Caution: RPA projects need an old fashioned approach
by Nick Andrews, executive chairman, Virtual Operations
from C-Suite Guide Part 3 – RPA Pitfalls and Perils
In our RPA C-Suite Guide Parts 1 and 2 we explored our top 10 tips for embarking on an automation journey and how to choose the right automation partner. In part 3 our executive chairman Nick Andrews turns his attention to the pitfalls and perils that organisations most often encounter when they implement robotic process automation. This blog discusses Pitfall 7: Not Planning for a Disruptive Program
RPA Pitfall 7: Not Planning for a Disruptive Programme
RPA projects should be managed as thoroughly as any other change program
Virtual Operations began as an automation systems integrator. It was quickly apparent to us that large-scale automation programmes require some old-fashioned disciplines. These include stakeholder management buy-in, not just from IT where security and systems performance issues are always concerns, but also from subject matter experts (SME’s) whose jobs may change and whose co-operation is essential. Add into that mix the process excellence teams who can be a great asset to automation programmes they feel part of. RPA projects that haven’t been seen to deliver the anticipated benefits often share the same attributes. We have discussed some of these in previous blogs: impatience, taking a tactical approach, unclear benefits definition, inexperience buyers etc.
Another common major failing is not planning for the disruption that an RPA project can cause in the same way that you might for any other programme of change.
How can you increase your chances of overall success?
PLAN FOR and MANAGE DISRUPTION
Don’t leave it to chance that you’ll get what you need, when you need it
The automation technologies that are currently available are in themselves relatively straightforward. However, managing the change in large-scale automation programmes is not. It surprises us that old-fashioned disciplines such as programme, stakeholder and change management are often overlooked. In our view they are critical to success and should be the responsibility of the Centre of Excellence. Contrary to what you might think, you cannot assume that SMEs are willing to part with their knowledge regardless of their future, nor are managers necessarily willing to release their people to participate in automation projects where the benefits extend beyond this year’s objectives.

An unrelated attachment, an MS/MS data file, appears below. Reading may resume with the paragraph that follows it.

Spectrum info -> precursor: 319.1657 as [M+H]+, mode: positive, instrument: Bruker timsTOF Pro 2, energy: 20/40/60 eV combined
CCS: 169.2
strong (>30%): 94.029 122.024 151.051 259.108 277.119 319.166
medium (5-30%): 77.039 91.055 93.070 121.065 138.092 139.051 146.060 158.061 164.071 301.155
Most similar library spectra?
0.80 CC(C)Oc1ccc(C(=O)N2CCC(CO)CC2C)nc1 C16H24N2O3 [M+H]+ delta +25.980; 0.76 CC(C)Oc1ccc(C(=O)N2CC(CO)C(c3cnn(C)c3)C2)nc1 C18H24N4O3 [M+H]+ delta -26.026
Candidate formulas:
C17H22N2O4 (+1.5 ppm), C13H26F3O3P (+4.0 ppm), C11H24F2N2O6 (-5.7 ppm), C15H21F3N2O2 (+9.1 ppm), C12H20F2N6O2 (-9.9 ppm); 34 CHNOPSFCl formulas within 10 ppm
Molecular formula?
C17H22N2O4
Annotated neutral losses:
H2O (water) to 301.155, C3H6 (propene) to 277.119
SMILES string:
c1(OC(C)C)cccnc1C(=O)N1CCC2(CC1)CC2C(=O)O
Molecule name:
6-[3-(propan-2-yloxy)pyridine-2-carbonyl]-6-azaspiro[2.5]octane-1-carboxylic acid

Given that we advocate a strategic approach to automation (i.e. not the tactical ‘save one or two FTEs’ that many automation projects have), it should come as no surprise that we also advocate a proper change project culture. Those of you with experience in managing projects will know that relying on ad-hoc access to SMEs and other skills within the business is a recipe for delay, frustration and lack of long term buy-in.
Managing the business and the experts within it needs careful consideration. You should also embrace and get buy-in from your process excellence practice (Lean / Six Sigma) as their knowledge and understanding of your business processes should be totally complementary to an Automation project.
A key pillar in this activity is Communications Planning (clear, regular and often). Given that very few businesses have a surfeit of expert resources, you need to be clear about what you are doing, when and why and what resources you need from the various parts of the business to make the automation project(s) a success
Business-as-usual is often challenging enough. Adding a change programme into the schedule makes it even more so.
For RPA success, don’t be the one who fails to plan.
Want to know more? Here’s a link to the other pitfalls in CSuite Guide part 3.
Or why not click to read more about the Virtual Operations training academy.